Baritone Jonathan Estabrooks performs as Alan Turing in a workshop reading of Justine F. Chen and David Simpatico’s “The Turing Project” on May 30 at the JCC on the Upper West Side. | TA TA RIDE PHOTOGRAPHY
BY DAVID SHENGOLD | With a Wilde-themed “Oscar” starring David Daniels in preparation for Santa Fe Opera this summer and “Harvey Milk” approaching its 20th anniversary, New York's valiant American Lyric Theater adds to the operatic repertory on iconic 20th century gay martyrs. “The Turing Project,” an “historical fantasia” with a score by Justine F. Chen and a libretto by David Simpatico, explores the life, incredible legacy, homophobic persecution, and mysterious death of British computer pioneer — and seminal World War II code-cracker — Alan Turing (1912-1954).
The work, commissioned by ALT in honor of the great scientist and mathematician's centennial last year, receives a workshop reading on the evening of May 30 at the Goldman–Sonnenfeldt Family Auditorium at the Jewish Community Center on the Upper West Side.
The Cambridge and Princeton-educated Turing's pre-war achievements, while he was still in his 20s, included unveiling the first universal computer, establishing the field of Artificial Intelligence, and creating other conceptual frameworks still used in computation theory. The day after Britain entered the war against Germany, Turing joined the famous Bletchley Park group of code breakers, racking up major achievements including developing a portable voice scrambler and cracking the U-Boat code, thus saving untold British and Allied lives. A biking and running fanatic, he and his personal life proved enigmatic to his colleagues. He received the Order of the British Empire (OBE) in 1945, but the accomplishments associated with that honor were kept unspecified.
American Lyric Theater presents workshop reading of operatic tribute to Alan Turing
After the war, Turing continued making breakthroughs in several fields, even extending to biology. His remarkable life swam along — until 1952, when he ran up against the post-Wilde penal code and Cold War mores. Involved with a 19-year-old drifter, Arnold Murray, he reported a theft one of the young man’s friends committed at his home and naively admitted his sexual relationship with Murray. In pre-1967 Britain, that remained a serious crime, a “gross indecency.” Other public figures — including John Gielgud — got caught in the same wave of repression.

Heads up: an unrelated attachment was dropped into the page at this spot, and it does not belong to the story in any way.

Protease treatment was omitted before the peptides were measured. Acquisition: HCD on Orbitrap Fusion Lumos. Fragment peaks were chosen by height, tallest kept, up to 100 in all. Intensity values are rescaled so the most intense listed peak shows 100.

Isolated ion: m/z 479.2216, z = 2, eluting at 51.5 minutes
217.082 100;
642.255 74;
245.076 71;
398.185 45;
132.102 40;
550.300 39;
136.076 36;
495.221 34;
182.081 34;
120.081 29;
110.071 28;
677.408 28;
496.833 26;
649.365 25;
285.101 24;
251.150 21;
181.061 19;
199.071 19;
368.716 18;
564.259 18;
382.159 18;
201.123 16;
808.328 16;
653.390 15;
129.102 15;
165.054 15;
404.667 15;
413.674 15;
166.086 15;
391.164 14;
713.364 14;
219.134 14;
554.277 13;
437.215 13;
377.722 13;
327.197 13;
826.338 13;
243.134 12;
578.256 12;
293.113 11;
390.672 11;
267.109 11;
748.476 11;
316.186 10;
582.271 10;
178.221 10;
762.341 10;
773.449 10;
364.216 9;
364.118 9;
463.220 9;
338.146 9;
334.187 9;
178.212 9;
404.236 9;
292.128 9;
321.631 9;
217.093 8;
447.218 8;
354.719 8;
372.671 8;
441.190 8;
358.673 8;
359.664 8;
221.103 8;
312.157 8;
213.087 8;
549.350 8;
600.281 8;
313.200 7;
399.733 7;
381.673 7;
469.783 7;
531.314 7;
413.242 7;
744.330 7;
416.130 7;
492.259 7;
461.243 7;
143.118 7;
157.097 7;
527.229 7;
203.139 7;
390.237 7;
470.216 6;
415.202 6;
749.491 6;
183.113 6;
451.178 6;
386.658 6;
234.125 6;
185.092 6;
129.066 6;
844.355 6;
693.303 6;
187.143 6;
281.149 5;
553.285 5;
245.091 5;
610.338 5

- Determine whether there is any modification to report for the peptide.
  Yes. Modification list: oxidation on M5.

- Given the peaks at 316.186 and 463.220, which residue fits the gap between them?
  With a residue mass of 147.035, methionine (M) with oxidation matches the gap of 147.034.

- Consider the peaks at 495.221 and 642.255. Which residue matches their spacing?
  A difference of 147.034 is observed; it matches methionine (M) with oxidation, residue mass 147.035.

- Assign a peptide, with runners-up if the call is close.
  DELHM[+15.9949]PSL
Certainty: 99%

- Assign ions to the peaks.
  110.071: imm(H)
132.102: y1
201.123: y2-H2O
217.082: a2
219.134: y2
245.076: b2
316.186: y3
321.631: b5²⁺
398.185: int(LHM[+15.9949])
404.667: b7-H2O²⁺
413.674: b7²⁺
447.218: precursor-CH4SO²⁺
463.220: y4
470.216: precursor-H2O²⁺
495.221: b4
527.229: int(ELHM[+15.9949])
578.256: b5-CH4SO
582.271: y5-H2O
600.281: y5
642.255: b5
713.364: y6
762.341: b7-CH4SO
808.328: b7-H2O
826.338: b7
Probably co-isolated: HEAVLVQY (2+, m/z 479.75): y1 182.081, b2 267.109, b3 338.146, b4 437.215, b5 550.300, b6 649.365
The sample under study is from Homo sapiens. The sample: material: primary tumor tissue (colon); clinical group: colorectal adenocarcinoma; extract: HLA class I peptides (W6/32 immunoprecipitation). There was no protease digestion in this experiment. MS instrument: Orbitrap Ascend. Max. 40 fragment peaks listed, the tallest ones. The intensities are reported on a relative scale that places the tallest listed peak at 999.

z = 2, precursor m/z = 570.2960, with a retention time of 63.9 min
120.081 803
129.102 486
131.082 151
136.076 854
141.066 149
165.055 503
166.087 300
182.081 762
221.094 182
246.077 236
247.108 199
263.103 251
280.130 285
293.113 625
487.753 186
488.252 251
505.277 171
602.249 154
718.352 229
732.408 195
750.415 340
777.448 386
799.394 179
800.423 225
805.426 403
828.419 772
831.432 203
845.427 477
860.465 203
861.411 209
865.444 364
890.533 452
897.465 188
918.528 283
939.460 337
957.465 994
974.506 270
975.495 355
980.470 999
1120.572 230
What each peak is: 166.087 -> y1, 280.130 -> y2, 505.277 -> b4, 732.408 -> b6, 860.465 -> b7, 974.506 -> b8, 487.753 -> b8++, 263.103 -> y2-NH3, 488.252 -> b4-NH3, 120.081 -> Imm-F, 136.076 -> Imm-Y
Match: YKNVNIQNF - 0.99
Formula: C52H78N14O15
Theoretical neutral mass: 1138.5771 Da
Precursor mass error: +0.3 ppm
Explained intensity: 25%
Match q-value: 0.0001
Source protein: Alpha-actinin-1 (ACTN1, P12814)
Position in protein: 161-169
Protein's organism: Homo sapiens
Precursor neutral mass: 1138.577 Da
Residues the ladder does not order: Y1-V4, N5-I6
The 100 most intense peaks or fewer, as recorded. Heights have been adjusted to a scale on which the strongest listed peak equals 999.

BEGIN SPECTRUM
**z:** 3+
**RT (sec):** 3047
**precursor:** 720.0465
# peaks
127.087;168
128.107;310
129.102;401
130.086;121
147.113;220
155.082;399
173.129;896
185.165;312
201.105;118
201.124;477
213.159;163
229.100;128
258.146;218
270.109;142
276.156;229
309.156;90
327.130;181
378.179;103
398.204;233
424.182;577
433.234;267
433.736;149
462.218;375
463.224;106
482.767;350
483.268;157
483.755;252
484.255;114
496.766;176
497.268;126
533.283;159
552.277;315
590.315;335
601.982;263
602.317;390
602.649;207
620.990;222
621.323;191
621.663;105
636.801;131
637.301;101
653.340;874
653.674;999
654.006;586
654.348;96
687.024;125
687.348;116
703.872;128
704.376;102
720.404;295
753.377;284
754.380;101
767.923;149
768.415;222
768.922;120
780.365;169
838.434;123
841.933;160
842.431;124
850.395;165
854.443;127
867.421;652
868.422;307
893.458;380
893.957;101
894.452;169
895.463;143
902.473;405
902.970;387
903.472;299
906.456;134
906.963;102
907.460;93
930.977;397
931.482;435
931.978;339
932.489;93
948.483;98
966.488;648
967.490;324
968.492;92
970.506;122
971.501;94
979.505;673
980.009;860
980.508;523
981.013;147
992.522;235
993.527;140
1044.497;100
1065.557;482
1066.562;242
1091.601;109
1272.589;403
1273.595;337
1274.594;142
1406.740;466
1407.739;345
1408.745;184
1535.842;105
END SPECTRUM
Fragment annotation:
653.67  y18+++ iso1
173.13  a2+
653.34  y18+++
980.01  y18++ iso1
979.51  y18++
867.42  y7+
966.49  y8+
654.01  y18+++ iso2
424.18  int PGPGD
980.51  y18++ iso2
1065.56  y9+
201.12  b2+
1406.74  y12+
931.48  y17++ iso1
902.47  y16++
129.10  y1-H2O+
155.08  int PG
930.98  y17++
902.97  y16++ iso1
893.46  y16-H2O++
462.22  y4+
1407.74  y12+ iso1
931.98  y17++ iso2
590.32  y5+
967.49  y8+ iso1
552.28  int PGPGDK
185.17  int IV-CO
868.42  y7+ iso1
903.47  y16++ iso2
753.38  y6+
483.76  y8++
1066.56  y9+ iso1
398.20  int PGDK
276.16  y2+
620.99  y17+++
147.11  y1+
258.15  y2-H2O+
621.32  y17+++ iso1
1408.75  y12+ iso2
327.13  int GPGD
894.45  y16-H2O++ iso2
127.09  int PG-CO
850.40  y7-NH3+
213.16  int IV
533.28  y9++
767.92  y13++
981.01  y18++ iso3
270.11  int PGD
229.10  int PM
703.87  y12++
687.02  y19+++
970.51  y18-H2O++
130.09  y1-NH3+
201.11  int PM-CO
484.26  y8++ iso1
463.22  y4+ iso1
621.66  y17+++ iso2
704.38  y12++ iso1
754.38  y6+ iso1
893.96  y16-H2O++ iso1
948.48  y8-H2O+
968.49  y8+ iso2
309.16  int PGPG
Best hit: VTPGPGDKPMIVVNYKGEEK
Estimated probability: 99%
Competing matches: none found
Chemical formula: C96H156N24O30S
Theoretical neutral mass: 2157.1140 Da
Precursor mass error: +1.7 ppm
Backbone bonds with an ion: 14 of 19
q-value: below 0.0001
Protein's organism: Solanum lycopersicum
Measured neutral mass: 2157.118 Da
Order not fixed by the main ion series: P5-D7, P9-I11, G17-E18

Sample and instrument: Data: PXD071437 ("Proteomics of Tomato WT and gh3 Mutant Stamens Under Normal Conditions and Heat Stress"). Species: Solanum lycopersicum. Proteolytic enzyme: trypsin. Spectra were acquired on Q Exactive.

But Turing, unashamed of who he was, met a fate among the direst. Stripped of his security clearance, he was forced to choose between imprisonment and chemical castration. The latter course left him impotent and heavy-breasted. A year later, he committed suicide — or was murdered — by means of a cyanide-laced apple, a plot device from his lifelong obsession “Snow White” (and perhaps the genesis of the Apple Computer corporate logo reputedly developed in tribute to him). The British government has yet to formally pardon Turing, to which his country owes so much.
Chen and Simpatico call their work a “fantasia” to signal that they seek not to resolve the mysteries surrounding this figure seminal in shaping our current world but to imaginatively present his inner world, his outlook on his scientific work, and his forthrightly lived personal life.
On May 30, Keith Chambers will conduct pianist Gloria Kim and a cast of fine singers including baritone Jonathan Estabrooks (Turing), soprano Kathryn Guthrie (his mother), tenor Kyle Bielfield (Murray) and bass-baritones Joseph Beutel (Winston Churchill) and Justin Hopkins (Prince Charming). Be present as an ambitious new work comes into public view.
THE TURING PROJECT | American Lyric Theater | Jewish Community Center | 334 Amsterdam Ave. at 76th St. | May 30 at 7 p.m. | $25 at jccmanhattan.org/opera